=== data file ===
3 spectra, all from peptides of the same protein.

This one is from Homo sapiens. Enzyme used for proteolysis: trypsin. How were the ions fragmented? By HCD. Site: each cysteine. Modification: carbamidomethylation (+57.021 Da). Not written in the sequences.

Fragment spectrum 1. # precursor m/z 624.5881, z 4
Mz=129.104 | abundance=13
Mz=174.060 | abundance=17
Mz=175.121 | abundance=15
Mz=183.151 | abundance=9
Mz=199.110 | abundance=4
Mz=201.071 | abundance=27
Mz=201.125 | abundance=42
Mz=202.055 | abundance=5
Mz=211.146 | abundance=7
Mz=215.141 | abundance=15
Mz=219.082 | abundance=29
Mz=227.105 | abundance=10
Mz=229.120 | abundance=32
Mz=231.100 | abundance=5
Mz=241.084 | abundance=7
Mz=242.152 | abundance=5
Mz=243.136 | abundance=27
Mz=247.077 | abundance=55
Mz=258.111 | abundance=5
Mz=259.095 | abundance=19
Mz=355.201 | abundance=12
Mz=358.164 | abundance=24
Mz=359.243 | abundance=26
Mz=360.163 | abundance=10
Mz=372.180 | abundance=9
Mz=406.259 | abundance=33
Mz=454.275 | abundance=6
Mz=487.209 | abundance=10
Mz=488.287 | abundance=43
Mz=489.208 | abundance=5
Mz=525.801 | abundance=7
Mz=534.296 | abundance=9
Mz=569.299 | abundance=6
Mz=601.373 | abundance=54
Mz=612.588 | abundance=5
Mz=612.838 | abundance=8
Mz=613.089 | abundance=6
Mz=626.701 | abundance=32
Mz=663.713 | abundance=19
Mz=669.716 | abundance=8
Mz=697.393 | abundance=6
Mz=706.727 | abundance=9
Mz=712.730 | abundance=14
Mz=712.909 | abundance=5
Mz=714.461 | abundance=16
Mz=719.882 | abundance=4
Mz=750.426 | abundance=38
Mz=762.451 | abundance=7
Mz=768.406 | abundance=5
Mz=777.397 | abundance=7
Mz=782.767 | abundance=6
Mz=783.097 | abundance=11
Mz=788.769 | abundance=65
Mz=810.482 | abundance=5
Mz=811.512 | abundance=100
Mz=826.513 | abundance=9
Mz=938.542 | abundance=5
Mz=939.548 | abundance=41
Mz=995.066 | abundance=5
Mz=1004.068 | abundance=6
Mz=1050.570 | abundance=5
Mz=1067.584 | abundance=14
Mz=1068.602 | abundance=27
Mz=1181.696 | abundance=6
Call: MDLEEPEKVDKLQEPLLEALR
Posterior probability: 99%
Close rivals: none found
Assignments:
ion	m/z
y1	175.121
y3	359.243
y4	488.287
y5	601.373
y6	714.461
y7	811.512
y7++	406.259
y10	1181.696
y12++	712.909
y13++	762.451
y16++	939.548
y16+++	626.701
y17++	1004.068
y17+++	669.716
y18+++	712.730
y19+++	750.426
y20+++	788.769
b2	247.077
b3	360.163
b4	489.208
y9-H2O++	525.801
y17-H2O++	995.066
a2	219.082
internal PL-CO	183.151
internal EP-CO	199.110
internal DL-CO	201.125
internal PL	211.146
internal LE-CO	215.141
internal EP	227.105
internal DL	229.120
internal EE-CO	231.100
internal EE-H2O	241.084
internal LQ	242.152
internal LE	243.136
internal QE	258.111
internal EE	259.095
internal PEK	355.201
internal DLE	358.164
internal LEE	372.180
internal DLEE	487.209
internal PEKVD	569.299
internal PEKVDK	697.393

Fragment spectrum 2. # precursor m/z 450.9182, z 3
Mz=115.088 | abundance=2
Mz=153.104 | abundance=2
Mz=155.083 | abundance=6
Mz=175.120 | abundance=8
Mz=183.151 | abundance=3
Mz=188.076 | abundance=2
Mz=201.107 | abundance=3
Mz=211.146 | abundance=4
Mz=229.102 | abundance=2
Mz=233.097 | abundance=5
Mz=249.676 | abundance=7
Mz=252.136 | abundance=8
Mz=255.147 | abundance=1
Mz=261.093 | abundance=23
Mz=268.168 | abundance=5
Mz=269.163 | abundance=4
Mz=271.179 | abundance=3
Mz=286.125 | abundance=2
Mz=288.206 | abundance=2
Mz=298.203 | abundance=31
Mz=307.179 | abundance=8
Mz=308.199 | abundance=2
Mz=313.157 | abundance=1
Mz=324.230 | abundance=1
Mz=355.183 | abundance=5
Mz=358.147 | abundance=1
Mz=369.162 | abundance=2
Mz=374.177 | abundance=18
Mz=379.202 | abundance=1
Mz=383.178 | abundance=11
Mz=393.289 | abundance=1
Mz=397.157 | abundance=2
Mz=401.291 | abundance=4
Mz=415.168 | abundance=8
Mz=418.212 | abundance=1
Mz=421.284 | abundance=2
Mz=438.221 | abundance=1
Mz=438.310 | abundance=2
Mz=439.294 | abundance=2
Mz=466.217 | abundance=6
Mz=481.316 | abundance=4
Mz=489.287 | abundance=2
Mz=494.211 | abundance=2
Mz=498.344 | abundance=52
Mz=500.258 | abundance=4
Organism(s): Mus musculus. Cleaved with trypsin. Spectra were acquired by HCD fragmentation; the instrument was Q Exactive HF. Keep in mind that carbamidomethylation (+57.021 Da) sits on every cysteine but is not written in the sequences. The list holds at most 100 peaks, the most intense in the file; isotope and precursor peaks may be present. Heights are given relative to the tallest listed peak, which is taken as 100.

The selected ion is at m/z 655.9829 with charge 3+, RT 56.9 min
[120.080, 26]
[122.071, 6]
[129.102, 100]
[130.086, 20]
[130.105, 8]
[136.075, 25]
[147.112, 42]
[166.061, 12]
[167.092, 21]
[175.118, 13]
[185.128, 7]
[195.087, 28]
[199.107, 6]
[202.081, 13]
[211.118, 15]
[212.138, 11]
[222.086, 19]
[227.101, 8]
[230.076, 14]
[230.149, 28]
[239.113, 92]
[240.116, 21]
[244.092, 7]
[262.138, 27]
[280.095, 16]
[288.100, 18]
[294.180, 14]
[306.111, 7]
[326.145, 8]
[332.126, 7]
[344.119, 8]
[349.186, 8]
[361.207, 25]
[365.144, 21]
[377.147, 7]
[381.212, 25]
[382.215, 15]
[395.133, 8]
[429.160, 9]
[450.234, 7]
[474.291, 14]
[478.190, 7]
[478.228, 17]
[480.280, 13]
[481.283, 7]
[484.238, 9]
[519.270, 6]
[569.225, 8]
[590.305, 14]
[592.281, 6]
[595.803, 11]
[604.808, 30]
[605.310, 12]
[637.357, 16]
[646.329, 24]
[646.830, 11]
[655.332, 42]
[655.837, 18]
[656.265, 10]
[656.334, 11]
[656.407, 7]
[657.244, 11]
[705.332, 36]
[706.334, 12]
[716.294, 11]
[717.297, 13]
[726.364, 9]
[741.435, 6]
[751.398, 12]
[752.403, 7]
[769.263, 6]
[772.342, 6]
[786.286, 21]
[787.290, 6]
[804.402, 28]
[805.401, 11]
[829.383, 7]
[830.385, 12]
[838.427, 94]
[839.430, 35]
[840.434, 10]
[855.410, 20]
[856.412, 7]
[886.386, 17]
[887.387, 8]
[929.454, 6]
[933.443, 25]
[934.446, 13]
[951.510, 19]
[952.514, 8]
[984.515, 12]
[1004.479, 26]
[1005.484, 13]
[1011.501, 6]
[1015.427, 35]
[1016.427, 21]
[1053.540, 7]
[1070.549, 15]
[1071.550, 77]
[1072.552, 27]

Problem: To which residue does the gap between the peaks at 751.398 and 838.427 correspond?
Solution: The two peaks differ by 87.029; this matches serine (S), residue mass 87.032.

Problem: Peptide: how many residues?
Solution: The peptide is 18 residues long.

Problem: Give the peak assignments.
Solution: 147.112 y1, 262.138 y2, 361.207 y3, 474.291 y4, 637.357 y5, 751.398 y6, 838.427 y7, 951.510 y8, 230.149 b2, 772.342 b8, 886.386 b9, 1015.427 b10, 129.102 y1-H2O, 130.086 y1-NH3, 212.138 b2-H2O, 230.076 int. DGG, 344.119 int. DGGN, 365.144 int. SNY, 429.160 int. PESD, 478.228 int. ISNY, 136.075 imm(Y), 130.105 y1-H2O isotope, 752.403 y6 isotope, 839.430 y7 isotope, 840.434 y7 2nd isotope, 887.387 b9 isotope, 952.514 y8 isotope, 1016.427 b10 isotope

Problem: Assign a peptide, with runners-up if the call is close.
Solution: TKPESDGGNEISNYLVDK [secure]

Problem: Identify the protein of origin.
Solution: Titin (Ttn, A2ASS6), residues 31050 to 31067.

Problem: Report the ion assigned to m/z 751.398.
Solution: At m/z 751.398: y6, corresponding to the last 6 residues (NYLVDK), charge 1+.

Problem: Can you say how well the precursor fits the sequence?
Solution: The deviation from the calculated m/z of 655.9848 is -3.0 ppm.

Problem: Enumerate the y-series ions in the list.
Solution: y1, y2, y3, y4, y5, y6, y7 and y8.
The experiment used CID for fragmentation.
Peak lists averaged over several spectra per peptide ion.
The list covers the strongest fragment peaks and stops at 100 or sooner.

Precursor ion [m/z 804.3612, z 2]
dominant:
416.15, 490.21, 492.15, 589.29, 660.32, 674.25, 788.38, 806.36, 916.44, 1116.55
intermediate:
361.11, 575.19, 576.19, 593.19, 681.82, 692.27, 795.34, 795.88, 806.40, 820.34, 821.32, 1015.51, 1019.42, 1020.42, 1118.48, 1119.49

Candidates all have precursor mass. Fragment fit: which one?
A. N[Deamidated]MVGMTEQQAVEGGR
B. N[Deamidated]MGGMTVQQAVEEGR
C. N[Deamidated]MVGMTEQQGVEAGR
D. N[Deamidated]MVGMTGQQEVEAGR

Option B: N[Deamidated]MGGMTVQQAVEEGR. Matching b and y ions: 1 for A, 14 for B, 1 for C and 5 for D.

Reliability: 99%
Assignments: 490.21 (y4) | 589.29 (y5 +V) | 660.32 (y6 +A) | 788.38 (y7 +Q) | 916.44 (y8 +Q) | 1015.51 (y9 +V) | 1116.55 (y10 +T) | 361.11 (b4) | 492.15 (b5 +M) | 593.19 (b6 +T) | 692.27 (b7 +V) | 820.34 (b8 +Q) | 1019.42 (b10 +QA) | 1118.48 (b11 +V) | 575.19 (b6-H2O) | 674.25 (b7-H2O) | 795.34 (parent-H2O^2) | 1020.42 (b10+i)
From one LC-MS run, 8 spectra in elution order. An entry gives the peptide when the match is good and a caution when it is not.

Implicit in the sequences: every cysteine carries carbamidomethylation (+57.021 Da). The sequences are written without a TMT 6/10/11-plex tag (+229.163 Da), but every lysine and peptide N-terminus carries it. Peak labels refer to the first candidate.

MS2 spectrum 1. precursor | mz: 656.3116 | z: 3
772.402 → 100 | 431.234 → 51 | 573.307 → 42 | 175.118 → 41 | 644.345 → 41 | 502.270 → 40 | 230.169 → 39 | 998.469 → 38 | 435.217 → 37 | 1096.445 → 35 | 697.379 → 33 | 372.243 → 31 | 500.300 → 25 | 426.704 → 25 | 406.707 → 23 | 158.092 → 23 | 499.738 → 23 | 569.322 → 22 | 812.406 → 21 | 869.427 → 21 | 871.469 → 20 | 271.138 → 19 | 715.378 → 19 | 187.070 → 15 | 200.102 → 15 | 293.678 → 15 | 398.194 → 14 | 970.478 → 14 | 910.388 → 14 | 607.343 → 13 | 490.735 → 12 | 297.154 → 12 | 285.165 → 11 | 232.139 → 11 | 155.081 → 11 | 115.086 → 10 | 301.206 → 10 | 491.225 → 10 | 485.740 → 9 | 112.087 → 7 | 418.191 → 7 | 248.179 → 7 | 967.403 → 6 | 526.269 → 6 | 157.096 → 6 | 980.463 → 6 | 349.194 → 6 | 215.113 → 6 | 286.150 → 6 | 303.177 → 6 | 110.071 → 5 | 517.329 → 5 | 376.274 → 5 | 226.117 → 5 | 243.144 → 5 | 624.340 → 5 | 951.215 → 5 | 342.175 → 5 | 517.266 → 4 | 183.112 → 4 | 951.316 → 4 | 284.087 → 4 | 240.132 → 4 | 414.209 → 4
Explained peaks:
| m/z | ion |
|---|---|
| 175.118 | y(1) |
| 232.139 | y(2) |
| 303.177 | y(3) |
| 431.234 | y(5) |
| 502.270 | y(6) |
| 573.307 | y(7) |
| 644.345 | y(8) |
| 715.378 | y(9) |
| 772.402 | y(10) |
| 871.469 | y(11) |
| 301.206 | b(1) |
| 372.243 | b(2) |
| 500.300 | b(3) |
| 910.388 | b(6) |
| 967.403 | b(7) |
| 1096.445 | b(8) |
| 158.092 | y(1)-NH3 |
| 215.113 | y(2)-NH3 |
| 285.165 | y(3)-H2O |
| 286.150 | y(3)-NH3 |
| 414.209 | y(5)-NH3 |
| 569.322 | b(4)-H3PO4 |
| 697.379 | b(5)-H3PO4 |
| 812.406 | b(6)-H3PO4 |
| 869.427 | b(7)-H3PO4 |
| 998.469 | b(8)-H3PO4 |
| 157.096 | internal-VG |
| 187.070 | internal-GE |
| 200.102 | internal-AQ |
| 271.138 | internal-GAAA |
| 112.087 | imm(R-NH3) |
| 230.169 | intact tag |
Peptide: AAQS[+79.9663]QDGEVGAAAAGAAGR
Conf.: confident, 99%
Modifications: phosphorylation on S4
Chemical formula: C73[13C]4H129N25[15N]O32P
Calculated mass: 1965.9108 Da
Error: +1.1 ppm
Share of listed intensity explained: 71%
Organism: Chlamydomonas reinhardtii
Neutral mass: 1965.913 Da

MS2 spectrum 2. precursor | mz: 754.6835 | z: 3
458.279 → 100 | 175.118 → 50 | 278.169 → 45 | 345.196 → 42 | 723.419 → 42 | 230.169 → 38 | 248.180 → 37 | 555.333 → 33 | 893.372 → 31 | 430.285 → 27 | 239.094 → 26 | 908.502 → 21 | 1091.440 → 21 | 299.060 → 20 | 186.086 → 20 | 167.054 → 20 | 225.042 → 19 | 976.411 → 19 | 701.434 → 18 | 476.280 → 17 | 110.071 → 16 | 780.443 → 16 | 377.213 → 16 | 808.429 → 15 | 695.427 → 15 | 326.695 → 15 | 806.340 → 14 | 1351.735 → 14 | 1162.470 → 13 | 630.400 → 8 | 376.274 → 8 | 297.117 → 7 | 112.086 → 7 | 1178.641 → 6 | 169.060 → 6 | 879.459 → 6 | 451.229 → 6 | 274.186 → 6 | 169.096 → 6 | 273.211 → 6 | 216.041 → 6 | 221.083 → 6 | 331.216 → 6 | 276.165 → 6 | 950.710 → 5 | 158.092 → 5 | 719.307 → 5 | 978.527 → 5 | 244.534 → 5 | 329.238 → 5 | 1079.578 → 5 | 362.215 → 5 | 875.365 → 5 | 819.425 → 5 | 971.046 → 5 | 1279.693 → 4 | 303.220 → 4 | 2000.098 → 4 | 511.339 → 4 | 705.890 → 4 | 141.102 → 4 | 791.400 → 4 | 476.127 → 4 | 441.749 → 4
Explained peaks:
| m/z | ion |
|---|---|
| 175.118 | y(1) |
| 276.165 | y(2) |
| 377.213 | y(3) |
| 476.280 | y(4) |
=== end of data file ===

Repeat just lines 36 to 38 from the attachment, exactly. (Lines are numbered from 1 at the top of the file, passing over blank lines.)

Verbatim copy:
Mz=569.299 | abundance=6
Mz=601.373 | abundance=54
Mz=612.588 | abundance=5